Seacliff

After visiting Gosford Estate earlier in the day we took a drive along to Seacliff Beach, a private beach near North Berwick. Apparently, I had been here before when I was little but I have no memory of it. It's a very nice secluded place and good for a quiet stroll. 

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 I loved the wispy clouds and the patterns on the sand. I seem to like taking pictures of Bass Rock but it's not my fault, it's visible from so many places! Unfortunately, it wasn't focused very well but I like it nonetheless. 

I loved the wispy clouds and the patterns on the sand. I seem to like taking pictures of Bass Rock but it's not my fault, it's visible from so many places! Unfortunately, it wasn't focused very well but I like it nonetheless. 

 The lighthouse is way too small in the frame for this composition but it was the water on the sand mimicking the clouds that caught my eye.

The lighthouse is way too small in the frame for this composition but it was the water on the sand mimicking the clouds that caught my eye.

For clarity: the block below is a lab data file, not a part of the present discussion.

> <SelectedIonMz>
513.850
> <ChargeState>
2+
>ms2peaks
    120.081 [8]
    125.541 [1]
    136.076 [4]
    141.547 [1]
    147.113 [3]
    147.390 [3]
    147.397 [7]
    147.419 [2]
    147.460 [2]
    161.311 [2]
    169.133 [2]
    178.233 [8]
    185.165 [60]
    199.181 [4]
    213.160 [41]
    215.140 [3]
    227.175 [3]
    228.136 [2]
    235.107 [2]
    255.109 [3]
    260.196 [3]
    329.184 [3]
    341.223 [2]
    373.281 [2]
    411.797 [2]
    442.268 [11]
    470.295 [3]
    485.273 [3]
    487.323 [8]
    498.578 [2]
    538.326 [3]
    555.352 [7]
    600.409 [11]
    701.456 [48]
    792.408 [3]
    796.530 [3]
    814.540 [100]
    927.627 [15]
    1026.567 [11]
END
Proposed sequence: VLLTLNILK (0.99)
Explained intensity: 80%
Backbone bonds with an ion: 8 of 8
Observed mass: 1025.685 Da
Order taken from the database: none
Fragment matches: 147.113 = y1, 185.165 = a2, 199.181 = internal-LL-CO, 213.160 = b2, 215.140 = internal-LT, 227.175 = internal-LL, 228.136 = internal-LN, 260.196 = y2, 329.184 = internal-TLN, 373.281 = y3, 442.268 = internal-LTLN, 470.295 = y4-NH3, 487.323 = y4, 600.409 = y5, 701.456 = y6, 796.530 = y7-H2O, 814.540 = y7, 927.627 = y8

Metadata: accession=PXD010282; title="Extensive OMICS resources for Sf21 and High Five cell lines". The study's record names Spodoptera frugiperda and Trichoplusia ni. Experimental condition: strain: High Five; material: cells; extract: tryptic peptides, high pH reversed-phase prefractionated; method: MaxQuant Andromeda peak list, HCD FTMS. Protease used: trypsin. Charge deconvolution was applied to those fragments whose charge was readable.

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After a walk on the beach we set out to find Seacliff House. From the beach it isn't immediately clear where it is, as it isn't very visible. The following pictures are some of the things that we saw during our search for the house.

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After a bit searching we managed to find it. Here is a little history about the house taken from www.scotland.org.uk:

Seacliff House was built in 1750 by Robert Colt. It was later bought by George Sligo who in 1841 employed the Scottish architect David Bryce to build a new house in a typically Victorian baronial style around the core of the older house. However, in 1907 it was gutted by fire. The exterior survives almost complete with gables, turrets and bartizans. The outbuildings were later purchased by the Royal Navy who established a top-secret research base there during World War I. The station, known as HMS Scottish Seacliff, was mainly used for navigation training and U-Boat defence.

These days the house has been reclaimed by nature and the exterior is covered in ivy.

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The light was fading fast and we had to leave before they closed access to the area (it's a private beach and area) so I didn't manage to take as many pictures as I would have liked. However, it was still well worth the visit. There's just something about places like this that fascinate me. Once owned by people, now owned by nothing but nature. Gives me a sort of post-apocalyptic feeling.

All images taken with my Contax G2 and Portra 400 except for the last three which were taken with my Mamiya 7ii and Fuji 400H. Developed and scanned by the amazing Canadian Film Lab.